In preparation for the rapidly approaching football season, Dear Sports Fan is publishing a series about the basics of football. Some previous posts answer the questions: Why Do People Like Football, How do I Begin to Enjoy Football, Why Are People Obsessing About Fantasy Football Now, and What’s a Down in Football. This post is one in a series that explores each position on a football team. So far we’ve covered What is a Running Back in Football, What is a Quarterback in Football, What is a Defensive Back in Football, What is a Wide Receiver in Football, What is a Defensive Lineman in Football, and What is a Linebacker in Football. Today we take on What is an Offensive Lineman in Football?
What is an Offensive Lineman in Football?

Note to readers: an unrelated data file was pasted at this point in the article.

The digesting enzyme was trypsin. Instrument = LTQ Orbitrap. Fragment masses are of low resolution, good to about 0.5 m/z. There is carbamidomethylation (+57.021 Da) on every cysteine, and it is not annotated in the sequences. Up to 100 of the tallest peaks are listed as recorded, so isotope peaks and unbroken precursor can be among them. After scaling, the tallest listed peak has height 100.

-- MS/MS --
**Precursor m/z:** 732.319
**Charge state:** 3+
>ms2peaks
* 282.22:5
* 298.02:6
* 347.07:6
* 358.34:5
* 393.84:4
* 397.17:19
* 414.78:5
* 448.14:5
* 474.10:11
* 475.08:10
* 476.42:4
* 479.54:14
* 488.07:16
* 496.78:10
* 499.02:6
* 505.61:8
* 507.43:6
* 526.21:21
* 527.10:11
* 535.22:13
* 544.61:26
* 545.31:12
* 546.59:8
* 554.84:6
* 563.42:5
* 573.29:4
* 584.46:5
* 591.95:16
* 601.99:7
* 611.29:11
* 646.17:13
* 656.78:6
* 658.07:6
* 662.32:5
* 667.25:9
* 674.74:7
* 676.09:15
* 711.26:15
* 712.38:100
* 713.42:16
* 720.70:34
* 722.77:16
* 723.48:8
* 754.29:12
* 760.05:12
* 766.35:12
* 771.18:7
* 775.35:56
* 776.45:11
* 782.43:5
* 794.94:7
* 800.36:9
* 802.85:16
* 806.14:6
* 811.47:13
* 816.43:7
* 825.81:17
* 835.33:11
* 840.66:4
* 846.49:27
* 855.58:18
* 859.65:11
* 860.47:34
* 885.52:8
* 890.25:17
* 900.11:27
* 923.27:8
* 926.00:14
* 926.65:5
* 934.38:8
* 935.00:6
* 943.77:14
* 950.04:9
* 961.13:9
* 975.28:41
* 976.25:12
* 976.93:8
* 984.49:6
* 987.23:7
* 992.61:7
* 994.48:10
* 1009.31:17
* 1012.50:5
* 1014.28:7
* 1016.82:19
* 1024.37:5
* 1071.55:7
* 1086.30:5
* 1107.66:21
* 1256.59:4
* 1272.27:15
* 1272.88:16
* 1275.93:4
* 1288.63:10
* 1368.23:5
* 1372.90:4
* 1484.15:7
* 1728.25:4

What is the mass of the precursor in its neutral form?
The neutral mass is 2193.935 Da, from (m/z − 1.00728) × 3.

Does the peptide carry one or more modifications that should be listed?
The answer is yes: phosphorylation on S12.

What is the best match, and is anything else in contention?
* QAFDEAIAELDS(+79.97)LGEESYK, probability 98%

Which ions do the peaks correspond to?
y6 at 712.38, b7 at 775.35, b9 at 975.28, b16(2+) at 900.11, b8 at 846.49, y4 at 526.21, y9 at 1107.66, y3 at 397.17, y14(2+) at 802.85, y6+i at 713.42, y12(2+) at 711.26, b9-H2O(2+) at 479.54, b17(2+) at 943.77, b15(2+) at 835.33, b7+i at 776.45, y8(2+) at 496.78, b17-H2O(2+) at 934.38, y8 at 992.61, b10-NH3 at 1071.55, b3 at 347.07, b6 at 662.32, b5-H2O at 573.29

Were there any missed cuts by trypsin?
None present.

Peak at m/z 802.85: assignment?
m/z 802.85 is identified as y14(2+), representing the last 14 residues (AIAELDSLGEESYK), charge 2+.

If football were a medieval battleground, the offensive linemen would be the castle walls and the battering rams. Offensive linemen are gigantic human beings. They are usually well over six feet tall and three hundred pounds heavy. Don’t let their size fool you, they are still faster and quicker than you are. They are also generally thought to be the smartest players on the football field. Their job is one of the most complicated and important. When their team calls a pass play, offensive linemen are tasked with preventing the defensive player across from them from getting past them and hitting the quarterback. This usually involves moving generally backwards with a bend but don’t break philosophy. When their team calls a run play the offensive linemen’s job is to create an open lane for the running back to run through by forcing defensive players to move in one direction or another. Success involves seamless coordination between five linemen and at least a few other players. Failure means that at best the offensive play falls apart. At worst failure can mean the quarterback gets seriously injured and your team’s chances for the year take a serious hit.